Professional athletes-turned physicians discuss the importance of cell therapy on The Ortho Show
Listen to former NFL players Jaime Garza, MD, DDS, FACS, one of GID BIO’s principal investigators, and Jim Kovach, MD, JD, as they reunite on The Ortho Show, to discuss the treatment gap between pain management and major surgery and cell therapy’s potential to one day fill that gap.
The treatment gap is real. Patients use pain medications to temporarily manage their chronic condition in hopes of avoiding surgery. When those pain medications no longer offer relief, and patients can no longer tolerate the pain, there are no interim treatments available – major surgery is the only option.
As former college and professional athletes-turned physicians, Dr. Garza and Dr. Kovach are uniquely suited to discuss challenges and advancements in orthobiologics combined with their passion for cell therapy, “It’s a natural field for those of us who’ve played the game for so long,” said Dr. Garza.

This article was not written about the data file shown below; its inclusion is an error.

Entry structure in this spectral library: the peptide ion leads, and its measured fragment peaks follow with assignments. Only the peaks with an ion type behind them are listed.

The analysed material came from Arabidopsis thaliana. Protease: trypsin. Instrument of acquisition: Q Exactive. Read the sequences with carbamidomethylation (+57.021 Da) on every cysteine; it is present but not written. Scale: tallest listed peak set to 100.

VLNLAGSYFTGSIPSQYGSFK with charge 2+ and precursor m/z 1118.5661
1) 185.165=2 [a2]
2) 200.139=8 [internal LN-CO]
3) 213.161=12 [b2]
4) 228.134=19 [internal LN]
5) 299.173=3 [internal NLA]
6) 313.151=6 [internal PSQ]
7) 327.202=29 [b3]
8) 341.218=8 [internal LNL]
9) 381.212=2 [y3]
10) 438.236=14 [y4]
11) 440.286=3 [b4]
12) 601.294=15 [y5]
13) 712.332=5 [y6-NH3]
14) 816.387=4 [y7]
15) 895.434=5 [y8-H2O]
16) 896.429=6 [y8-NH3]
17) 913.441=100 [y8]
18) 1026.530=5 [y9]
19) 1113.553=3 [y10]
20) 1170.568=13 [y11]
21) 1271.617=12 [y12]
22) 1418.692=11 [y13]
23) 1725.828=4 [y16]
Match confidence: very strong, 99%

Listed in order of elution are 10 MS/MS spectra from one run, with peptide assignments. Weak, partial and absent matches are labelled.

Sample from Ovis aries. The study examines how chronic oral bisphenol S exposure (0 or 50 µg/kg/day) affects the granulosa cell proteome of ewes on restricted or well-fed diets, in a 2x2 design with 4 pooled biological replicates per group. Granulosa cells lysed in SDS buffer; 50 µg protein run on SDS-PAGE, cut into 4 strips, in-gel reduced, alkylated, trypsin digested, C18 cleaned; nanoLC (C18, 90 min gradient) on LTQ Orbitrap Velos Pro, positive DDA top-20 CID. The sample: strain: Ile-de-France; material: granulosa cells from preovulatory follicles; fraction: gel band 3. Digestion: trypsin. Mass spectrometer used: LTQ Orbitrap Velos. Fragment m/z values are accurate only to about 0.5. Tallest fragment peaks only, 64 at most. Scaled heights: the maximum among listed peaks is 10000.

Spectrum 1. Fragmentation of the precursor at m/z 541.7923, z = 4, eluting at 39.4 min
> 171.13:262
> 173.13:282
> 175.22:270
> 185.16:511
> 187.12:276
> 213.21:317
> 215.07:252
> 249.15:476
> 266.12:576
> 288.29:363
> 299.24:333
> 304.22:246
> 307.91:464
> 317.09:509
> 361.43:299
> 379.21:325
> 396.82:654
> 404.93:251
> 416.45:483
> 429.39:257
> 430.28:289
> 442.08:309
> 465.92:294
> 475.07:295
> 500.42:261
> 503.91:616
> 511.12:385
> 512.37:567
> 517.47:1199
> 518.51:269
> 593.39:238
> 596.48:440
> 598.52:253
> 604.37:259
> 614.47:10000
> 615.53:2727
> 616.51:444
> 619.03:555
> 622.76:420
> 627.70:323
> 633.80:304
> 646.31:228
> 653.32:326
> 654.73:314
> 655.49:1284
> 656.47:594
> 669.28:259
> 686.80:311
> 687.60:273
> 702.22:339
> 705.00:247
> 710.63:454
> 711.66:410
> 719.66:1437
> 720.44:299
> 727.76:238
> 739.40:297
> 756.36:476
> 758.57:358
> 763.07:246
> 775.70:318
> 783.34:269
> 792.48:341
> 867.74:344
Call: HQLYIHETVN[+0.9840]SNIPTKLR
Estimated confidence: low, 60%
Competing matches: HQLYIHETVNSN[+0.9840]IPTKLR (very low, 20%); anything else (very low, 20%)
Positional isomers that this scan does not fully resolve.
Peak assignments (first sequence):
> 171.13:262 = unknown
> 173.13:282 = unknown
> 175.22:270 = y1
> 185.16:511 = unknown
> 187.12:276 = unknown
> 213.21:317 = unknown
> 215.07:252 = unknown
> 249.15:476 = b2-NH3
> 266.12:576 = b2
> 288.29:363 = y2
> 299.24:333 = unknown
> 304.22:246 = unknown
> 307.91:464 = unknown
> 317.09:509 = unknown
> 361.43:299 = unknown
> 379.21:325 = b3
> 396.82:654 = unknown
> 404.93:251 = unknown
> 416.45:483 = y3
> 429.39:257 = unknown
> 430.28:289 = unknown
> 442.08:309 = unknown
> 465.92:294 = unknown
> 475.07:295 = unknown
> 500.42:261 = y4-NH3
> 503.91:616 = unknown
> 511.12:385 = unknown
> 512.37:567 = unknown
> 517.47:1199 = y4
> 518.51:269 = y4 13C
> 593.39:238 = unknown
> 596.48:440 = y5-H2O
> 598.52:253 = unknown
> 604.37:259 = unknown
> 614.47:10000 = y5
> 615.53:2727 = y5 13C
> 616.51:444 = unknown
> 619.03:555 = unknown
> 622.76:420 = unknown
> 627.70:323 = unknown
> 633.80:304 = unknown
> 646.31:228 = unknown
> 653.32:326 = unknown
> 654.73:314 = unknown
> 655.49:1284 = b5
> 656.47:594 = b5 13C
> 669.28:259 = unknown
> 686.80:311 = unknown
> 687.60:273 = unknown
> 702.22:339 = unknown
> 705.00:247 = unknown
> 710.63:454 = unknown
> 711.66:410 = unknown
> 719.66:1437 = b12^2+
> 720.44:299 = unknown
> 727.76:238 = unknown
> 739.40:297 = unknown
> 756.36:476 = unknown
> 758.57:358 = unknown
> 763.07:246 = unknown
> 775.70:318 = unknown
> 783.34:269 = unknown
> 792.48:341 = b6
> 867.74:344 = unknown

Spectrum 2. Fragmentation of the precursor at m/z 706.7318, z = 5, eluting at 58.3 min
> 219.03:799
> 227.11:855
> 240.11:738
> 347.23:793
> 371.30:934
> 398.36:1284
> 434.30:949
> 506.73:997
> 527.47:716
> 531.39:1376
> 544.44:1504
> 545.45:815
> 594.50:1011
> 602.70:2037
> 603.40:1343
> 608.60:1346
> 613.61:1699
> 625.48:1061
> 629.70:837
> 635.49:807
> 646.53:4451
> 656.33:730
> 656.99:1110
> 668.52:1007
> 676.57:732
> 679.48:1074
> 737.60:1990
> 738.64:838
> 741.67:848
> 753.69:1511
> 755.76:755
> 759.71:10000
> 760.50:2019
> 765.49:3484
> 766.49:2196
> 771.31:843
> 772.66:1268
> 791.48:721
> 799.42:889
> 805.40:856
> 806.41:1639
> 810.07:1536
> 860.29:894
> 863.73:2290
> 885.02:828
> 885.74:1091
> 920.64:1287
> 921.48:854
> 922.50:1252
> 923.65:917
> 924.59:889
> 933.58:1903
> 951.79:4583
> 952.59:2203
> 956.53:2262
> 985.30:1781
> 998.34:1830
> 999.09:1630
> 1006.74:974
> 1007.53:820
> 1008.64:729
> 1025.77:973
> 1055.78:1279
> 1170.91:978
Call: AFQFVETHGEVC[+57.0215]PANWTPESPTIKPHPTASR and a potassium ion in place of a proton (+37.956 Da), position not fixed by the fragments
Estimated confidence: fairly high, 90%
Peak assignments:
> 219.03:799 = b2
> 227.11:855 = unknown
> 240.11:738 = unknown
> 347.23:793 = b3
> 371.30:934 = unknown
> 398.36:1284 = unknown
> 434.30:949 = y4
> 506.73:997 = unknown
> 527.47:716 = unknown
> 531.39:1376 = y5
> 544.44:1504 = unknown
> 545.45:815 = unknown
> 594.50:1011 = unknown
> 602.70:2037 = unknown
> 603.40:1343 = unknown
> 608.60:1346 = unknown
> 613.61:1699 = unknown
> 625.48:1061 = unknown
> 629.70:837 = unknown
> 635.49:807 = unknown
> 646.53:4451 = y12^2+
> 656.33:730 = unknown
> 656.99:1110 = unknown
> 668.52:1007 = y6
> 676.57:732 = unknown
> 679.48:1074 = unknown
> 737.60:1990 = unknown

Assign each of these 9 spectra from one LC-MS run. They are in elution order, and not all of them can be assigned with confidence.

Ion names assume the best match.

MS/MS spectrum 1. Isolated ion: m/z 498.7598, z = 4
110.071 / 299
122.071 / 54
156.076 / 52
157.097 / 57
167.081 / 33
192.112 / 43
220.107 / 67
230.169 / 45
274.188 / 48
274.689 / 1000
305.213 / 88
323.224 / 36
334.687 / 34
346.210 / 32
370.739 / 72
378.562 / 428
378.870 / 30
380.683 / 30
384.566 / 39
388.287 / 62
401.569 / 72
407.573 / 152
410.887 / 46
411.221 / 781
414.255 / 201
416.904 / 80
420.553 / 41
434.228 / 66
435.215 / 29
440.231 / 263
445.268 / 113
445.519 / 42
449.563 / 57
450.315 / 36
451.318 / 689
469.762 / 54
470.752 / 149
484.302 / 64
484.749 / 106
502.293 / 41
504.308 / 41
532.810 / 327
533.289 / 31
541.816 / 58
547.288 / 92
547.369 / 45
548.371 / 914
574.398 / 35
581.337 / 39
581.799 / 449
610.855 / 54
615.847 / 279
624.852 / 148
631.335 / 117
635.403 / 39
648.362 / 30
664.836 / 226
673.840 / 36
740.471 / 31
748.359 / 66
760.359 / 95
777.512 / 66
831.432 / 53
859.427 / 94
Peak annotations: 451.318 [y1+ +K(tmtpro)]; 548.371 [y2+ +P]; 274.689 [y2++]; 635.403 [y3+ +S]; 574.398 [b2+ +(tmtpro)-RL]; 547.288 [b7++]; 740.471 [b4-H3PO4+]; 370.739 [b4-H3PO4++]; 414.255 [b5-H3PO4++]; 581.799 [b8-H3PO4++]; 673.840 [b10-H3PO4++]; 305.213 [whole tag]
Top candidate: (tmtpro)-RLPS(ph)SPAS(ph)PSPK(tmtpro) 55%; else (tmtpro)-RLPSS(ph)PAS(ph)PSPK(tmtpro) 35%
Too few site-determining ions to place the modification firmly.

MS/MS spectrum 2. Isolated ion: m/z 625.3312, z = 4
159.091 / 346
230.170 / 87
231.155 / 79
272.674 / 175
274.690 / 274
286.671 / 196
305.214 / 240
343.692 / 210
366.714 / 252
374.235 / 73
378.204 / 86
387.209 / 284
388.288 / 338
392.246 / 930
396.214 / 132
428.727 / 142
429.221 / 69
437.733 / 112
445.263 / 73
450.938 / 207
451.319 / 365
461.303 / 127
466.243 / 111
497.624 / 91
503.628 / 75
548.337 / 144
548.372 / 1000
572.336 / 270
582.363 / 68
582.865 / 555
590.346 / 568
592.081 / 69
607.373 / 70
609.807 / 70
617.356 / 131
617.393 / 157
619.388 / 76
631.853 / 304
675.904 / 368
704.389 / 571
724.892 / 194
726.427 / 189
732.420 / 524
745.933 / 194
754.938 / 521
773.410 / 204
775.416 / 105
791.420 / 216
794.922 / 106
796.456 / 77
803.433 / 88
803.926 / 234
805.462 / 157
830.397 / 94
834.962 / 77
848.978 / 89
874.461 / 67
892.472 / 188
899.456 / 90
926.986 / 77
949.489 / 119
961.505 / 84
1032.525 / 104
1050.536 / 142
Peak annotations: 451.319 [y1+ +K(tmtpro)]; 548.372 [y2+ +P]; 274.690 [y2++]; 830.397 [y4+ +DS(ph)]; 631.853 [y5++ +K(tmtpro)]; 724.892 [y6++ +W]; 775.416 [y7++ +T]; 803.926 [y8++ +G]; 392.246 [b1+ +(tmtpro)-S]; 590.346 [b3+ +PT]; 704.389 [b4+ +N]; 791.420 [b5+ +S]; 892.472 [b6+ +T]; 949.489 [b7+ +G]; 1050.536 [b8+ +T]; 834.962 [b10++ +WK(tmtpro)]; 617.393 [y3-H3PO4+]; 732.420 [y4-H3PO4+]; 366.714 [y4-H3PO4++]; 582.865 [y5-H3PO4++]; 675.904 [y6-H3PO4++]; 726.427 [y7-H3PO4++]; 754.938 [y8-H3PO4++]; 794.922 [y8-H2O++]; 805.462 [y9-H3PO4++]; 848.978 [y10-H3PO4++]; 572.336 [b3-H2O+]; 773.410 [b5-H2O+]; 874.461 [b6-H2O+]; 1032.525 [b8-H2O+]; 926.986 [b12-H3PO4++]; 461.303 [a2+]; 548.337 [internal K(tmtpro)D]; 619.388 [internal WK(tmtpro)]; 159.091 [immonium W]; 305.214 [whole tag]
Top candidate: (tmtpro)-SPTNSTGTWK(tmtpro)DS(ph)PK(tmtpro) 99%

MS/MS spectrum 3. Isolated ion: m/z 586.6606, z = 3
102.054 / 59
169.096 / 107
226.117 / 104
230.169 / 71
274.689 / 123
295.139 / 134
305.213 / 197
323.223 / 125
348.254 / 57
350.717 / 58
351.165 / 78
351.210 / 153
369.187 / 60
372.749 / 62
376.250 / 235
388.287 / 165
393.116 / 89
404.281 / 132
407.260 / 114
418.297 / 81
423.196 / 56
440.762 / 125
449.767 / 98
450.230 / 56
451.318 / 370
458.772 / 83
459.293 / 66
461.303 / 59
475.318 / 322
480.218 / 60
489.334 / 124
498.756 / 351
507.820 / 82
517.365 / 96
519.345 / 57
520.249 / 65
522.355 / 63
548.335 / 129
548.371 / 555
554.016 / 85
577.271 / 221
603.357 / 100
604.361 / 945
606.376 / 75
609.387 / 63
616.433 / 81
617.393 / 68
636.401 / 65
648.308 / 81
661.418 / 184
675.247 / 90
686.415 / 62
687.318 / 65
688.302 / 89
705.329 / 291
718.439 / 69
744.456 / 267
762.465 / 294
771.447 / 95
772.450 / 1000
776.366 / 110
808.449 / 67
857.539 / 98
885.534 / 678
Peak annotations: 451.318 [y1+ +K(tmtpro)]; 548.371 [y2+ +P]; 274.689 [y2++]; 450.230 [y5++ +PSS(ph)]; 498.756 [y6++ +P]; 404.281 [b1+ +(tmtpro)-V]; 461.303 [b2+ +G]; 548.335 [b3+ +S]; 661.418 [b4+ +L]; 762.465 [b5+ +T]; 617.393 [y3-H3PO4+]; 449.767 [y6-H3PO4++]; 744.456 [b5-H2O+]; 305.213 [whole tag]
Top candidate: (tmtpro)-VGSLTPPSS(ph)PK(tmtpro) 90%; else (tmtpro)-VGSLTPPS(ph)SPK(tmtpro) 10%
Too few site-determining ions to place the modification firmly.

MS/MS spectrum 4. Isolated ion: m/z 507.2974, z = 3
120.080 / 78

Cellular therapy uses a cellular implant to attempt to treat or delay disease. Our Phase IIb study used patients’ own stromal vascular cells derived from adipose tissue to treat osteoarthritis of the knee.
Outcomes-based research is a fundamental component to ensuring the safety and efficacy of therapies that intend to treat conditions such as knee osteoarthritis. However, not all physicians comply with the regulations set by the Food and Drug Administration. The FDA issued a consumer warning in June about unapproved regenerative medicine treatments.
“These doctors are involved in a randomized, controlled trial for pre-market approval which is that arduous FDA process,” said Dr. Scott Sigman, MD and host of The Ortho Show, drawing attention to the stringent FDA approval process. Dr. Garza leads two of the Phase III trial sites at Tulane University School of Medicine and Texas Center for Cell Therapy and Research in San Antonio, and Dr. Kovach serves as Executive Director, Entrepreneurism and Innovation at the University of California Davis School of Medicine where the trial site is led by Charles De Mesa, DO, MPH.
For further information on the treatment gap and the potential of cell therapy, download our white paper.
Our investigational device is not for sale in the US and is being evaluated by the FDA as a Class III high-risk device.